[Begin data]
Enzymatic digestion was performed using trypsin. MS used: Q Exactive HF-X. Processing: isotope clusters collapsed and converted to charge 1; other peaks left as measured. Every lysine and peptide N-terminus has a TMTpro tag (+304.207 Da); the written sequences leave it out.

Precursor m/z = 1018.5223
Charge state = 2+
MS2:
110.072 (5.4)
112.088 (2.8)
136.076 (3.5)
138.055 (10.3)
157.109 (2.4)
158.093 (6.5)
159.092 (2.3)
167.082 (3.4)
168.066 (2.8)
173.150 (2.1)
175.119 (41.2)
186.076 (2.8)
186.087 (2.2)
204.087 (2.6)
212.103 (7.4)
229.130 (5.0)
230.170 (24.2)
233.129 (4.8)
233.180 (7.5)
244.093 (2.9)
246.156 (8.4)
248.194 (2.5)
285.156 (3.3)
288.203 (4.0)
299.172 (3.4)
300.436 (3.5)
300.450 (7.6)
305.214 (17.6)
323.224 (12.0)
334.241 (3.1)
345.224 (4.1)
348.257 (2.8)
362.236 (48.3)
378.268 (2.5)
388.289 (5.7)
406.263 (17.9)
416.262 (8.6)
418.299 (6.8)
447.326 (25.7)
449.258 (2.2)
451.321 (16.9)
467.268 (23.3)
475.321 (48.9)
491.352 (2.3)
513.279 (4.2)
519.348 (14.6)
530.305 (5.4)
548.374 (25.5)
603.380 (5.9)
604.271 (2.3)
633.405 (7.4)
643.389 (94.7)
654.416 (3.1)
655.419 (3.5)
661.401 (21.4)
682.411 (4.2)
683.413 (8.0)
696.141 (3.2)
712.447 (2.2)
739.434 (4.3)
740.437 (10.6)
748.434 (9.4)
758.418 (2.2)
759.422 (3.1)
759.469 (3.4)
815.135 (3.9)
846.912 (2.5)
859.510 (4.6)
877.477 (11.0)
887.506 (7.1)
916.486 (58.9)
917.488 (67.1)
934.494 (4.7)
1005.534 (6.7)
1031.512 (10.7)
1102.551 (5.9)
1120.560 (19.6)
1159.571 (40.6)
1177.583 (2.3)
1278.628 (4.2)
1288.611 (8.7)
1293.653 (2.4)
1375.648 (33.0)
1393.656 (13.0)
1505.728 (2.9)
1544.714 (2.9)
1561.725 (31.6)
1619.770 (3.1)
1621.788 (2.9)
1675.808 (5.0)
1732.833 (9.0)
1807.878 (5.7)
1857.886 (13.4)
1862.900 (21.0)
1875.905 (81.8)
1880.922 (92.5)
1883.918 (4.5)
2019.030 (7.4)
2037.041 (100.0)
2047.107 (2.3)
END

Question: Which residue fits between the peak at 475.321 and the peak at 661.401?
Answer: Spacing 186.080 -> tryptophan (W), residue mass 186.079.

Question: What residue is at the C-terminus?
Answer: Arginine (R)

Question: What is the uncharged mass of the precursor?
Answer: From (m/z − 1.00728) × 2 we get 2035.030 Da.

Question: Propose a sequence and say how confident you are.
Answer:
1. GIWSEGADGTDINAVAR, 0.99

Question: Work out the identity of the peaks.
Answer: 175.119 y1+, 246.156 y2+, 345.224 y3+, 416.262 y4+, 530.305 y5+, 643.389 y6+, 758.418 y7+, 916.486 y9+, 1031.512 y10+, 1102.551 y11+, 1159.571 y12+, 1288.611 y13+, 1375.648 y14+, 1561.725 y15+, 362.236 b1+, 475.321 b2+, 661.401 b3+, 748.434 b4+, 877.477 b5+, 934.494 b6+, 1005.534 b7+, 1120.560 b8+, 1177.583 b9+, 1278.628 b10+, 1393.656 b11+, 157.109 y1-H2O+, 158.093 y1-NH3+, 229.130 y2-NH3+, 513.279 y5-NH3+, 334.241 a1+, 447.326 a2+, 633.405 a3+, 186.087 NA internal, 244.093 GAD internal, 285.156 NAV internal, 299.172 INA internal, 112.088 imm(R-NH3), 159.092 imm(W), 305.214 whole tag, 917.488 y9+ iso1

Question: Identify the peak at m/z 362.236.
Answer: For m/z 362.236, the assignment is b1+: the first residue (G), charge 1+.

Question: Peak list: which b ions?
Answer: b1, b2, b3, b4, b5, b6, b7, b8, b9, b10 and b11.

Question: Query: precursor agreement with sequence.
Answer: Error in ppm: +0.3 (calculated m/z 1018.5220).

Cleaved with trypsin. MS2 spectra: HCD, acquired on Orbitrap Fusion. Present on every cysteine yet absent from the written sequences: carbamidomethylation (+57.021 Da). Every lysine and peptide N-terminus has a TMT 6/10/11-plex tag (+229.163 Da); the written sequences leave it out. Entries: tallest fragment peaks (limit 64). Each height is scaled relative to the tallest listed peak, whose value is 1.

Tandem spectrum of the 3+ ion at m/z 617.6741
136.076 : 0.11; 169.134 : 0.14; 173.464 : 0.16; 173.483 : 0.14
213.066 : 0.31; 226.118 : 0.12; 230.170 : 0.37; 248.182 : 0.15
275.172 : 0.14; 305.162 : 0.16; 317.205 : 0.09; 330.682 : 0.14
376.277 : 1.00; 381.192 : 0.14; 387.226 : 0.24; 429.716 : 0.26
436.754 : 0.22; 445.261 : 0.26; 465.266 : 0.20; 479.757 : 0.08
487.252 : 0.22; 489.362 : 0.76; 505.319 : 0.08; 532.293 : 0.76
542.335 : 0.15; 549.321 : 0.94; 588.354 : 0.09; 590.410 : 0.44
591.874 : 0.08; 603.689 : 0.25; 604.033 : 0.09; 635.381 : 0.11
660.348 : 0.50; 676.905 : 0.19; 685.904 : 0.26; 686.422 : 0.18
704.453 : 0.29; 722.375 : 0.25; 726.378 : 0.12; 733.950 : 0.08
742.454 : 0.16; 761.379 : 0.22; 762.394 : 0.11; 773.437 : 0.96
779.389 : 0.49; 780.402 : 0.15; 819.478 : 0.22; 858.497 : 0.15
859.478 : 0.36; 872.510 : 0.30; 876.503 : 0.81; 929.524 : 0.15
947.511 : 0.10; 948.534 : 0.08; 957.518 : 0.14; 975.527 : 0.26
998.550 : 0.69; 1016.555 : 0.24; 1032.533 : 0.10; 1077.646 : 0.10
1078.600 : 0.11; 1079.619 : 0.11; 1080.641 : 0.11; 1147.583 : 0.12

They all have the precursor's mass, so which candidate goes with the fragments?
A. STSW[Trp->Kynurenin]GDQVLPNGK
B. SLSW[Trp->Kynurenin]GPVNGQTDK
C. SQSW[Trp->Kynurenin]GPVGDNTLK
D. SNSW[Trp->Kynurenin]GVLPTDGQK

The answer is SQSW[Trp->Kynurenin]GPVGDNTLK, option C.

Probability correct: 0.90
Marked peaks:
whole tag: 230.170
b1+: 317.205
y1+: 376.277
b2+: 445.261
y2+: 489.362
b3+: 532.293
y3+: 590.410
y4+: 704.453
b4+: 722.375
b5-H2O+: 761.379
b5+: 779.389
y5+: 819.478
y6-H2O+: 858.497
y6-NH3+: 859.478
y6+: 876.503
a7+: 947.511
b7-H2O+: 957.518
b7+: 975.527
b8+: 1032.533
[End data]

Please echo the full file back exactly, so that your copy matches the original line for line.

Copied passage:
Enzymatic digestion was performed using trypsin. MS used: Q Exactive HF-X. Processing: isotope clusters collapsed and converted to charge 1; other peaks left as measured. Every lysine and peptide N-terminus has a TMTpro tag (+304.207 Da); the written sequences leave it out.

Precursor m/z = 1018.5223
Charge state = 2+
MS2:
110.072 (5.4)
112.088 (2.8)
136.076 (3.5)
138.055 (10.3)
157.109 (2.4)
158.093 (6.5)
159.092 (2.3)
167.082 (3.4)
168.066 (2.8)
173.150 (2.1)
175.119 (41.2)
186.076 (2.8)
186.087 (2.2)
204.087 (2.6)
212.103 (7.4)
229.130 (5.0)
230.170 (24.2)
233.129 (4.8)
233.180 (7.5)
244.093 (2.9)
246.156 (8.4)
248.194 (2.5)
285.156 (3.3)
288.203 (4.0)
299.172 (3.4)
300.436 (3.5)
300.450 (7.6)
305.214 (17.6)
323.224 (12.0)
334.241 (3.1)
345.224 (4.1)
348.257 (2.8)
362.236 (48.3)
378.268 (2.5)
388.289 (5.7)
406.263 (17.9)
416.262 (8.6)
418.299 (6.8)
447.326 (25.7)
449.258 (2.2)
451.321 (16.9)
467.268 (23.3)
475.321 (48.9)
491.352 (2.3)
513.279 (4.2)
519.348 (14.6)
530.305 (5.4)
548.374 (25.5)
603.380 (5.9)
604.271 (2.3)
633.405 (7.4)
643.389 (94.7)
654.416 (3.1)
655.419 (3.5)
661.401 (21.4)
682.411 (4.2)
683.413 (8.0)
696.141 (3.2)
712.447 (2.2)
739.434 (4.3)
740.437 (10.6)
748.434 (9.4)
758.418 (2.2)
759.422 (3.1)
759.469 (3.4)
815.135 (3.9)
846.912 (2.5)
859.510 (4.6)
877.477 (11.0)
887.506 (7.1)
916.486 (58.9)
917.488 (67.1)
934.494 (4.7)
1005.534 (6.7)
1031.512 (10.7)
1102.551 (5.9)
1120.560 (19.6)
1159.571 (40.6)
1177.583 (2.3)
1278.628 (4.2)
1288.611 (8.7)
1293.653 (2.4)
1375.648 (33.0)
1393.656 (13.0)
1505.728 (2.9)
1544.714 (2.9)
1561.725 (31.6)
1619.770 (3.1)
1621.788 (2.9)
1675.808 (5.0)
1732.833 (9.0)
1807.878 (5.7)
1857.886 (13.4)
1862.900 (21.0)
1875.905 (81.8)
1880.922 (92.5)
1883.918 (4.5)
2019.030 (7.4)
2037.041 (100.0)
2047.107 (2.3)
END

Question: Which residue fits between the peak at 475.321 and the peak at 661.401?
Answer: Spacing 186.080 -> tryptophan (W), residue mass 186.079.

Question: What residue is at the C-terminus?
Answer: Arginine (R)

Question: What is the uncharged mass of the precursor?
Answer: From (m/z − 1.00728) × 2 we get 2035.030 Da.

Question: Propose a sequence and say how confident you are.
Answer:
1. GIWSEGADGTDINAVAR, 0.99

Question: Work out the identity of the peaks.
Answer: 175.119 y1+, 246.156 y2+, 345.224 y3+, 416.262 y4+, 530.305 y5+, 643.389 y6+, 758.418 y7+, 916.486 y9+, 1031.512 y10+, 1102.551 y11+, 1159.571 y12+, 1288.611 y13+, 1375.648 y14+, 1561.725 y15+, 362.236 b1+, 475.321 b2+, 661.401 b3+, 748.434 b4+, 877.477 b5+, 934.494 b6+, 1005.534 b7+, 1120.560 b8+, 1177.583 b9+, 1278.628 b10+, 1393.656 b11+, 157.109 y1-H2O+, 158.093 y1-NH3+, 229.130 y2-NH3+, 513.279 y5-NH3+, 334.241 a1+, 447.326 a2+, 633.405 a3+, 186.087 NA internal, 244.093 GAD internal, 285.156 NAV internal, 299.172 INA internal, 112.088 imm(R-NH3), 159.092 imm(W), 305.214 whole tag, 917.488 y9+ iso1

Question: Identify the peak at m/z 362.236.
Answer: For m/z 362.236, the assignment is b1+: the first residue (G), charge 1+.

Question: Peak list: which b ions?
Answer: b1, b2, b3, b4, b5, b6, b7, b8, b9, b10 and b11.

Question: Query: precursor agreement with sequence.
Answer: Error in ppm: +0.3 (calculated m/z 1018.5220).

Cleaved with trypsin. MS2 spectra: HCD, acquired on Orbitrap Fusion. Present on every cysteine yet absent from the written sequences: carbamidomethylation (+57.021 Da). Every lysine and peptide N-terminus has a TMT 6/10/11-plex tag (+229.163 Da); the written sequences leave it out. Entries: tallest fragment peaks (limit 64). Each height is scaled relative to the tallest listed peak, whose value is 1.

Tandem spectrum of the 3+ ion at m/z 617.6741
136.076 : 0.11; 169.134 : 0.14; 173.464 : 0.16; 173.483 : 0.14
213.066 : 0.31; 226.118 : 0.12; 230.170 : 0.37; 248.182 : 0.15
275.172 : 0.14; 305.162 : 0.16; 317.205 : 0.09; 330.682 : 0.14
376.277 : 1.00; 381.192 : 0.14; 387.226 : 0.24; 429.716 : 0.26
436.754 : 0.22; 445.261 : 0.26; 465.266 : 0.20; 479.757 : 0.08
487.252 : 0.22; 489.362 : 0.76; 505.319 : 0.08; 532.293 : 0.76
542.335 : 0.15; 549.321 : 0.94; 588.354 : 0.09; 590.410 : 0.44
591.874 : 0.08; 603.689 : 0.25; 604.033 : 0.09; 635.381 : 0.11
660.348 : 0.50; 676.905 : 0.19; 685.904 : 0.26; 686.422 : 0.18
704.453 : 0.29; 722.375 : 0.25; 726.378 : 0.12; 733.950 : 0.08
742.454 : 0.16; 761.379 : 0.22; 762.394 : 0.11; 773.437 : 0.96
779.389 : 0.49; 780.402 : 0.15; 819.478 : 0.22; 858.497 : 0.15
859.478 : 0.36; 872.510 : 0.30; 876.503 : 0.81; 929.524 : 0.15
947.511 : 0.10; 948.534 : 0.08; 957.518 : 0.14; 975.527 : 0.26
998.550 : 0.69; 1016.555 : 0.24; 1032.533 : 0.10; 1077.646 : 0.10
1078.600 : 0.11; 1079.619 : 0.11; 1080.641 : 0.11; 1147.583 : 0.12

They all have the precursor's mass, so which candidate goes with the fragments?
A. STSW[Trp->Kynurenin]GDQVLPNGK
B. SLSW[Trp->Kynurenin]GPVNGQTDK
C. SQSW[Trp->Kynurenin]GPVGDNTLK
D. SNSW[Trp->Kynurenin]GVLPTDGQK

The answer is SQSW[Trp->Kynurenin]GPVGDNTLK, option C.

Probability correct: 0.90
Marked peaks:
whole tag: 230.170
b1+: 317.205
y1+: 376.277
b2+: 445.261
y2+: 489.362
b3+: 532.293
y3+: 590.410
y4+: 704.453
b4+: 722.375
b5-H2O+: 761.379
b5+: 779.389
y5+: 819.478
y6-H2O+: 858.497
y6-NH3+: 859.478
y6+: 876.503
a7+: 947.511
b7-H2O+: 957.518
b7+: 975.527
b8+: 1032.533